This view of ‘unextravagant scoring’ and ‘harmonic restraint’ leads me to my next point. I think the Fifth Symphony is simple in musical context and compositional style in comparison to his Fourth Symphony. The Fourth is complex in performance techniques, such as constant trills over four measures at a time; it is also complex in the actual notes and harmonic texture, containing non-diatonic scales and chords not pertaining to the key signature at all. In contrast, the Fifth Symphony contains a thin texture with the main melody repeating itself throughout the first movement. The second movement contains small instrument solos, and the whole symphony remains close to the hem of diatonic harmonic writing. Honestly, this symphony resembles a movie score set to a predictably boring ending where the hero defeats the villain in an epic battle scene where every audience member knows how the story will unfold. As I have stated, this symphony is simple, and it does not live up to Shostakovich’s full musical potential, based on sequential progression of the style found in his Fourth Symphony.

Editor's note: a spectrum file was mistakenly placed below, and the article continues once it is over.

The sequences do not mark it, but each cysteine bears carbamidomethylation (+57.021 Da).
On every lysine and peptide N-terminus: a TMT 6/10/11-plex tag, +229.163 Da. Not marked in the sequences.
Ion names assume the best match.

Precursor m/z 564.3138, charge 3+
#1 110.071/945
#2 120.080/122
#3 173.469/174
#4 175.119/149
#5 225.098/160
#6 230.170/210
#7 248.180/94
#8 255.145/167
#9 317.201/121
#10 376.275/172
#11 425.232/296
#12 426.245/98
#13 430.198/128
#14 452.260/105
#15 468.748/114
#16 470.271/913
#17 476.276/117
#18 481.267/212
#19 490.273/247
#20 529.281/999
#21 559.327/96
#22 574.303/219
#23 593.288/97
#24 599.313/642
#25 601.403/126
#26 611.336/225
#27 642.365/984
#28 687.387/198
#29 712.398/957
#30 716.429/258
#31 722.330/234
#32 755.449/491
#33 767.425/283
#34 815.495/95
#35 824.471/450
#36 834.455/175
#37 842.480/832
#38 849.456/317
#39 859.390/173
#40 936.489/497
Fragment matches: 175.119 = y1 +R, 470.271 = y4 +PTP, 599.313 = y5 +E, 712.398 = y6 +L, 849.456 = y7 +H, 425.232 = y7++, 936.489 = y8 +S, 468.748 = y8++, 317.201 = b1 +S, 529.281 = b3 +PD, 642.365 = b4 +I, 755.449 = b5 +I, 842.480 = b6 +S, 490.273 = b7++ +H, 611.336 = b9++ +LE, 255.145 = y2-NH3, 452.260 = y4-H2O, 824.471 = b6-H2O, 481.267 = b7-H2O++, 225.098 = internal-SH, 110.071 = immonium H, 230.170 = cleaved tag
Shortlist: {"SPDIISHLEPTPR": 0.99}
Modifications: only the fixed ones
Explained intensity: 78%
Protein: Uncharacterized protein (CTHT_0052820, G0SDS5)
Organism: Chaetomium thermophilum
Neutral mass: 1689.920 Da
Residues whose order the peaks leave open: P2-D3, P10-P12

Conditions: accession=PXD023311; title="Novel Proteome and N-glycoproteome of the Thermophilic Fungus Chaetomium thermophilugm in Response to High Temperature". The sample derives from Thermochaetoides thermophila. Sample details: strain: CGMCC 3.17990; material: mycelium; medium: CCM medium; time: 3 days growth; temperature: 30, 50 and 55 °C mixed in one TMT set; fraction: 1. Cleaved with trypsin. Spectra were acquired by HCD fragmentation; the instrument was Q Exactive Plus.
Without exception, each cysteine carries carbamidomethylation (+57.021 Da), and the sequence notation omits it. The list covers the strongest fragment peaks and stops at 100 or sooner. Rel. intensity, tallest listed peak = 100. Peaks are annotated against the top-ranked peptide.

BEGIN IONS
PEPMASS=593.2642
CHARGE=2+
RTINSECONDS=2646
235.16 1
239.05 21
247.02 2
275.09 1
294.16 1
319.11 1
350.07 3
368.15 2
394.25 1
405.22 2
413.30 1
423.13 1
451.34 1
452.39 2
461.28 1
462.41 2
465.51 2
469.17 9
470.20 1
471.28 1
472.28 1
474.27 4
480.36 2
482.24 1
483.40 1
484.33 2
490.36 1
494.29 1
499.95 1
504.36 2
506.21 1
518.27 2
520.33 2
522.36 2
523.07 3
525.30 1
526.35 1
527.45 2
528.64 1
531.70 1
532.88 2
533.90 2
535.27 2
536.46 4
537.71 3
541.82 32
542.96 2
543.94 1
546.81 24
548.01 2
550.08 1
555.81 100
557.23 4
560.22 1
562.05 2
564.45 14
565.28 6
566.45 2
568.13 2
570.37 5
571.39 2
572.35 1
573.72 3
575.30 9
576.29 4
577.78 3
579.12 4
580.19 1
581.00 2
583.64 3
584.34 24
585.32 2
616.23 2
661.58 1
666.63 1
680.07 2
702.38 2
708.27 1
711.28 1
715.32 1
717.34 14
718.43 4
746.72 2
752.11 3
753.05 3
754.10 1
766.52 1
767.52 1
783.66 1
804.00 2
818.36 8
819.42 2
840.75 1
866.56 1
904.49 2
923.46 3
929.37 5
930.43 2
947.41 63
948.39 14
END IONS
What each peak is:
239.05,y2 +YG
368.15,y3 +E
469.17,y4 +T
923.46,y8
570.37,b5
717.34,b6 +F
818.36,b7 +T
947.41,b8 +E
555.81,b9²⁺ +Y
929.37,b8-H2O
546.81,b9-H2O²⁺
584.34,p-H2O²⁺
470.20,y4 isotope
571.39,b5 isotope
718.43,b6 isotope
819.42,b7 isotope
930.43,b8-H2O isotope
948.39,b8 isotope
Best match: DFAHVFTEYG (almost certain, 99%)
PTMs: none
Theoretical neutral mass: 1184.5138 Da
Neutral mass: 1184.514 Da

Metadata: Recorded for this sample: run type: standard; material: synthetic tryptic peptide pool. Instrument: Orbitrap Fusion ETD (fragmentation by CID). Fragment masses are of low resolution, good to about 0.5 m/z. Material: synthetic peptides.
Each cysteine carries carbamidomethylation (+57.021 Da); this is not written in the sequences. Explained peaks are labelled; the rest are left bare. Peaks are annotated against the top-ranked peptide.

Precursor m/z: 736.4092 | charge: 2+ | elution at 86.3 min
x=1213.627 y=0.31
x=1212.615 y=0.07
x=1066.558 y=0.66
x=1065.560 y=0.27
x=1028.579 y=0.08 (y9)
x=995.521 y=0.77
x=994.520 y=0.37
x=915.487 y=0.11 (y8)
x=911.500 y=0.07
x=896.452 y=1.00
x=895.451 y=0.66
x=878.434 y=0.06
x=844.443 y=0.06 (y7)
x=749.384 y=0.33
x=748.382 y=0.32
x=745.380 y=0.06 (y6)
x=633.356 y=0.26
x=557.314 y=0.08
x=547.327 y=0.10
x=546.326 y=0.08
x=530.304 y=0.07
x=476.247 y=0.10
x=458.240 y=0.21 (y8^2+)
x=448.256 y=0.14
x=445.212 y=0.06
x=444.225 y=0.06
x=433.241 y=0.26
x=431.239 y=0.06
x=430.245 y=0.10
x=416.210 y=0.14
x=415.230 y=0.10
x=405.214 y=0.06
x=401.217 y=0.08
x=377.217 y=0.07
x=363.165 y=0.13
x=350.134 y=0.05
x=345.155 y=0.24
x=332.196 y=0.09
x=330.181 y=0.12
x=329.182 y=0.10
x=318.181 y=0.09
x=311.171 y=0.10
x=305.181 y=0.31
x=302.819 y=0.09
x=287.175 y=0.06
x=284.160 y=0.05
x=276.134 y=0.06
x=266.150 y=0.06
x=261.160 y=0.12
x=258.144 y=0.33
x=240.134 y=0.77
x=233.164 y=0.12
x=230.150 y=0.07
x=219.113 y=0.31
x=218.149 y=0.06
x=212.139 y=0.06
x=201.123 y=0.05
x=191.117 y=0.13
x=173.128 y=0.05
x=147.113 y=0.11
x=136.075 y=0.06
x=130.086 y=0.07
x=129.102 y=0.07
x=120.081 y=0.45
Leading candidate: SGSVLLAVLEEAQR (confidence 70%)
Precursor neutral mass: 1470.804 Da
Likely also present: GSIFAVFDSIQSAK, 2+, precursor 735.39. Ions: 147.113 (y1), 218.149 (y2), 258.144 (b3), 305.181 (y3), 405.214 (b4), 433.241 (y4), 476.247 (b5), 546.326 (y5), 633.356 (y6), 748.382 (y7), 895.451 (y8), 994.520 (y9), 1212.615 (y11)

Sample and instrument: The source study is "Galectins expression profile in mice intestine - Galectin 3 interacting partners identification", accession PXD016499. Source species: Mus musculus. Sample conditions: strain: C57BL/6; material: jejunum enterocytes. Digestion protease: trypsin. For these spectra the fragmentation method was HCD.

Unfortunately, this symphony had to be simple and dull to appease the Soviet leaders. If Shostakovich had continued composing in the style of his Fourth Symphony, he may have been put on trial, and possibly have been exiled, like fellow Soviet composer Igor Stravinsky, who was exiled from the USSR in 1917. Shostakovich may even have been executed. During Stalin’s reign over the Soviet Union, civil execution ran rampant, with 2,000 to 3,000 executions occurring per year.9 According to historical records of Russian history, one of the most lethal periods was between 1927-1936, a time when Stalin was leader. In 1936 alone, 73,000 executions were ordered and 177,000 were forced to leave the Soviet Union in exile; these people were being punished for the ‘common crime’ – committing actions or speech that was anti-Soviet.10 Assassination of political leaders and execution of the common man were exceptionally common under Stalin’s leadership.